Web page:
Will the Hobby Lobby decision allow employers to ignore medical evidence?

July 1, 2014

As stakeholders across the country debate the religious, gender and political implications of the U.S. Supreme Court ruling in favor of Hobby Lobby, one physician advocacy group worries that the decision ignores the practice of evidence-based medicine.

As stakeholders across the country debate the religious, gender and political implications of the U.S. Supreme Court ruling in favor of Hobby Lobby, one physician advocacy group worries that the decision ignores the practice of evidence-based medicine.

The Supreme Court ruled on June 30 that "closely held" for-profit corporations can hold religious objections that allow them to opt out of the requirement to provide no-cost contraceptives for female employees under the Affordable Care Act (ACA). The justices' 5-4 decision is the first time the high court has ruled in favor of for-profit businesses holding religious views under federal law. 

The American College of Physicians (ACP) released a statement concerning the ruling, saying that it could undermine physicians’ authority to treat patients and have adverse affects on women’s health. The ACP states that the decision could lead to challenges of other government mandated, and evidence-based healthcare.

“We have no position or expertise on the legal arguments and precedents involved in the Hobby Lobby case; our expertise is based on the potential impact of the decision on public health, and specifically, the adverse health impacts on the patients seen by the 137,000 internal medicine specialists and medical students who are members of ACP,” David A. Fleming, MD, FACP, president of the ACP said in a written statement. “We are concerned that allowing employers to carve-out exemptions to the ACA’s requirements that health insurance plans cover evidence-based preventive services without cost-sharing, including but not necessarily limited to contraception, will create substantial barriers to patients receiving appropriate medical care as recommended by their physicians.”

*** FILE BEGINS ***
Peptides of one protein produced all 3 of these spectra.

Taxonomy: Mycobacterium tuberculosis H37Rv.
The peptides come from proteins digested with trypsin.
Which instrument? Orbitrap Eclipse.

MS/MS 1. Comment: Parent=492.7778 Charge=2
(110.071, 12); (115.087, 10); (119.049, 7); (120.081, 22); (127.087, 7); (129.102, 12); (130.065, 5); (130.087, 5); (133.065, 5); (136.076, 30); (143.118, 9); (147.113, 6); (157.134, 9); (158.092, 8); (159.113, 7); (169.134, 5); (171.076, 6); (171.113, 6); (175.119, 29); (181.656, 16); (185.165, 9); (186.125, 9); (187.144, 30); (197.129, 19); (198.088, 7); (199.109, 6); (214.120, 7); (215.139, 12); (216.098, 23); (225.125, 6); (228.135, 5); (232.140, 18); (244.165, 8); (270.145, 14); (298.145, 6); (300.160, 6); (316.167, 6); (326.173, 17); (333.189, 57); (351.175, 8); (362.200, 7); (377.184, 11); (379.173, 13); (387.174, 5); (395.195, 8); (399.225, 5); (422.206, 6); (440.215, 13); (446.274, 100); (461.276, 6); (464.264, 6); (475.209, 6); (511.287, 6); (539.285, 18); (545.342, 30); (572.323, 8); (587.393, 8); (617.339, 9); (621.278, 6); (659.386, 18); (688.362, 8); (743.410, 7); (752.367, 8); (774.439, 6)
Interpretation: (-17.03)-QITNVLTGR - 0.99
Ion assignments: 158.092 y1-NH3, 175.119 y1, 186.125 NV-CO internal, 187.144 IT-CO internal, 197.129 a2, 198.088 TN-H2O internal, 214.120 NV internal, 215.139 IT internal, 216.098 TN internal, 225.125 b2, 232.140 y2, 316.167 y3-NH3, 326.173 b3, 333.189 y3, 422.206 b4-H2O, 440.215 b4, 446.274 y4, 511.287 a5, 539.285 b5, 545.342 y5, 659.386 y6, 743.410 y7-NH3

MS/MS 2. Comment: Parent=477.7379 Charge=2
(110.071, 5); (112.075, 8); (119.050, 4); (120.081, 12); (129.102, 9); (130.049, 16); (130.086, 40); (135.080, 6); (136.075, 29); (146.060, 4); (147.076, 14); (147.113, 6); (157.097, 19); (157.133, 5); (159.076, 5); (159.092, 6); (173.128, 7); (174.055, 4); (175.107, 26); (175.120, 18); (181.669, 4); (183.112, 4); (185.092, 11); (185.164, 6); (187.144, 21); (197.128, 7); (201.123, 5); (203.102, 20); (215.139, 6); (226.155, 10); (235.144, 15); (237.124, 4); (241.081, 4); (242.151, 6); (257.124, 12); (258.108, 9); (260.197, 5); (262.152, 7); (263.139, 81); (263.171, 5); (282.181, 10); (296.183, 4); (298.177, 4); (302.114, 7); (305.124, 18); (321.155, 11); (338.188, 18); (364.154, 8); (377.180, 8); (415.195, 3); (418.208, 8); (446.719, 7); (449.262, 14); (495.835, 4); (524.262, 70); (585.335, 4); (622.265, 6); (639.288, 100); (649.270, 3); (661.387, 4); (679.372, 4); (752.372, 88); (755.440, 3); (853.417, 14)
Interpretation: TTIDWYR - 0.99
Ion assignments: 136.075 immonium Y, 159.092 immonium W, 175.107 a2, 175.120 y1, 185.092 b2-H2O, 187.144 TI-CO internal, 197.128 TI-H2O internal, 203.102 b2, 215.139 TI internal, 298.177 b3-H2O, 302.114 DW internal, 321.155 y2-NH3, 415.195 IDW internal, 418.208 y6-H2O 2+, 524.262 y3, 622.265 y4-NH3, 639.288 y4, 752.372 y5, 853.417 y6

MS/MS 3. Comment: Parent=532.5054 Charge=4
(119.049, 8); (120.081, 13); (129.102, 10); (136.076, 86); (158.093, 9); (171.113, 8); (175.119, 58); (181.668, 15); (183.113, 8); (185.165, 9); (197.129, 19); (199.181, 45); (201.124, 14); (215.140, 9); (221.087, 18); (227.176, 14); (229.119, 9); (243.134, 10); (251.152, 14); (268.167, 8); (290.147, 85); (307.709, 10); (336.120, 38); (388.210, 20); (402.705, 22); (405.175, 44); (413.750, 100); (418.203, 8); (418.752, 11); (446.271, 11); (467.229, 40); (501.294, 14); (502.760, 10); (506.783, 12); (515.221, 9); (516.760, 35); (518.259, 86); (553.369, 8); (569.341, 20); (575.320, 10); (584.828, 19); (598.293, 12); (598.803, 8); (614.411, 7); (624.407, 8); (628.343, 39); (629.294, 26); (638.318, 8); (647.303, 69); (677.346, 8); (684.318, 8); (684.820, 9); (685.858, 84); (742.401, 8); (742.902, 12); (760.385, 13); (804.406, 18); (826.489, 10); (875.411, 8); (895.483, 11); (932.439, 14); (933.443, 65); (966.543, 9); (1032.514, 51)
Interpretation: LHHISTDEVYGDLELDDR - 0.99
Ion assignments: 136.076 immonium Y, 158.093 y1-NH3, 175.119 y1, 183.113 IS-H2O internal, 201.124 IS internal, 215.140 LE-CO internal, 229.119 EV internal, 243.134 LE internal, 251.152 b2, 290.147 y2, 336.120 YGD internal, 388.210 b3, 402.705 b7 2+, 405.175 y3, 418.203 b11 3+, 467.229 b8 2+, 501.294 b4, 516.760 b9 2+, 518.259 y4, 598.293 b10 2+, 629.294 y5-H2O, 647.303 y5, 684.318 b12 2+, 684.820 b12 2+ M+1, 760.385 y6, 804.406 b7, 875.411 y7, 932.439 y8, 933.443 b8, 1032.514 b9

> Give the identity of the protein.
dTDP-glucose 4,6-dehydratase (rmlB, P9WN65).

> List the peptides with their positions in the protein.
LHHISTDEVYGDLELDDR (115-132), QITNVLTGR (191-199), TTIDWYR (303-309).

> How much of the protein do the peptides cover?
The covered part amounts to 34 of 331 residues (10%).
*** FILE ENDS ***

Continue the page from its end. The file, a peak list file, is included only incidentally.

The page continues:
Under the ACA, companies with 50 or more employees who offer health coverage that does not include all U.S. Food and Drug Administration (FDA)-approved contraception methods for women without cost-sharing would face fines of up to $100 a day per worker. Large employers not offering coverage would face a fine of $2,000 for most employees. For example, Hobby Lobby would have faced fines of $475 million per year for excluding some forms of birth control from its health coverage. 

As a result of the decision, the companies filing suit-Hobby Lobby Stores and Conestoga Wood Specialties, as well as Hobby Lobby subsidiary Mardel Christian book stores-will not have to offer women employees all FDA-approved contraceptives as part of a package of preventive services required to be offered without copays or deductibles. 

The Christian-based companies object mainly to the emergency contraceptives known as Plan B and Ella, and two types of intrauterine devices, on the grounds that the therapies are abortion equivalents that violate their religious convictions. Medical research from the National Institutes of Health, the Mayo Clinic and several other authorities has proven that emergency contraceptives do not cause abortions. Nearly 50 businesses have sued over being required to cover contraceptives.